"The fact that the UN united around a resolution submitted by Israel on this subject is evidence that the enlightened world understands today how vital it is for the future of all humanity to remember Auschwitz and the lessons of the Holocaust."

(Translated from Hebrew)

Address by Acting Prime Minister Ehud Olmert to the Knesset
International Day of Commemoration in memory of the victims of the Holocaust

Mr. Speaker,
Members of Knesset,

Today, at this special Knesset session, we are marking the International Remembrance Day for the Victims of the Holocaust.

To me, this Knesset session is special for another reason: unfortunate circumstances have brought me to stand here today to deliver the government’s statement, in place of Prime Minister Ariel Sharon. I hope and pray that the prime minister will soon recover and regain his place on this podium, and at the government table.  I am certain that the entire Knesset joins me in this prayer.

Mr. Speaker,

Tomorrow is the anniversary of the liberation of the Auschwitz death camp, the ultimate symbol of the Holocaust and the Nazi effort to bring about the complete annihilation of the Jewish people. The Holocaust is the most radical, most monstrous expression of hatred of the Jews: a hatred which has accompanied the people of Israel since the beginning of time.

In 1920, the arch-murderer Adolf Hitler found the “cure” for the disease called "Judaism": "Do not think that you can fight the disease without killing its cause, without exterminating the germ.  The influence of Judaism will never disappear as long as our bodies are not purged of the cause of this plague – the Jew."

When these words were first uttered, they reflected the opinion of a marginalized minority. They were dismissed as the statements of an eccentric loudmouth. But the Nazi, anti-Semitic, and racist affliction, which was not nipped in the bud, quickly spread and took hold of an entire continent, claiming the lives of six million victims: six million innocent children, women, men and the elderly, whose sacred memory we commemorate today.

“If This is a Man?” is asked in one of the books of Primo Levi, the Italian Jewish chemist who survived Auschwitz and dedicated his life to commemorating the horrors which took place there. The question carries a double meaning: can the victim, who was deprived not only of his family, but also of his name, identity, clothes, and hair, and became a mere number – can he still be considered a man?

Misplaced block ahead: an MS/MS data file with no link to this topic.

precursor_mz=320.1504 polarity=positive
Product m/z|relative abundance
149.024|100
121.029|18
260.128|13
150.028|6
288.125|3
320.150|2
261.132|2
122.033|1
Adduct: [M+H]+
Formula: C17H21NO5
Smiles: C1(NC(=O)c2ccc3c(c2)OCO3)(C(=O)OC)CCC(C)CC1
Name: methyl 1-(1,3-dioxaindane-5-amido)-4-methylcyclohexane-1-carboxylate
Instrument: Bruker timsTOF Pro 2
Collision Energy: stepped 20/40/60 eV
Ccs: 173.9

A no less difficult and important question is whether the tormentor, the Nazi beast, the executor, the SS officer, can still be considered man. And the chilling answer is yes, he is man. It appears that man is capable of anything – even the actions of an animal and a monster.

Therefore, those who do not want to witness a recurrence of “Auschwitz” cannot trust either human nature, or the nature of a civilized society.  Germany was a very civilized country. The only thing that can guarantee that "Auschwitz” never happens again is an unwavering battle against anti-Semitism, racism, and xenophobia.

The Iranian president’s call to wipe Israel off the map, along with his collection of other anti-Semitic drivel which has shocked the world, is evidence that evil still exists and that hatred is still burning.

However, the fact that the UN united around a resolution submitted by Israel on this subject is evidence that the enlightened world understands today how vital it is for the future of all humanity to remember Auschwitz and the lessons of the Holocaust. It also proves how right Herzl was when he declared: “Anti-Semitism was a catastrophe for Judaism, but it was no less a catastrophe for the entire civilized humanity.”

I hope that humanity will never forget this.

Mr. Speaker,

The Government of Israel convened today for a special meeting at the Yad Vashem Museum in Jerusalem in order to emphasize our commitment to commemorating the victims of the Holocaust and fighting anti-Semitism.

There is important symbolism in this meeting of the Government of Israel, the symbol of the renewed Jewish sovereignty, in a place which symbolizes the devastating destruction which befell the Jewish people in the absence of such sovereignty.

Together with other governments and international Jewish organizations worldwide, we will continue to act tirelessly to eradicate manifestations of anti-Semitism, and act against racism and xenophobia wherever they are. 

The fate of our six million brothers and sisters, the victims of the Holocaust, will be eternally engraved in our hearts.

This is our duty as the Government of Israel, it is our duty as members of the Jewish faith, and it is our duty as human beings.

Thank you.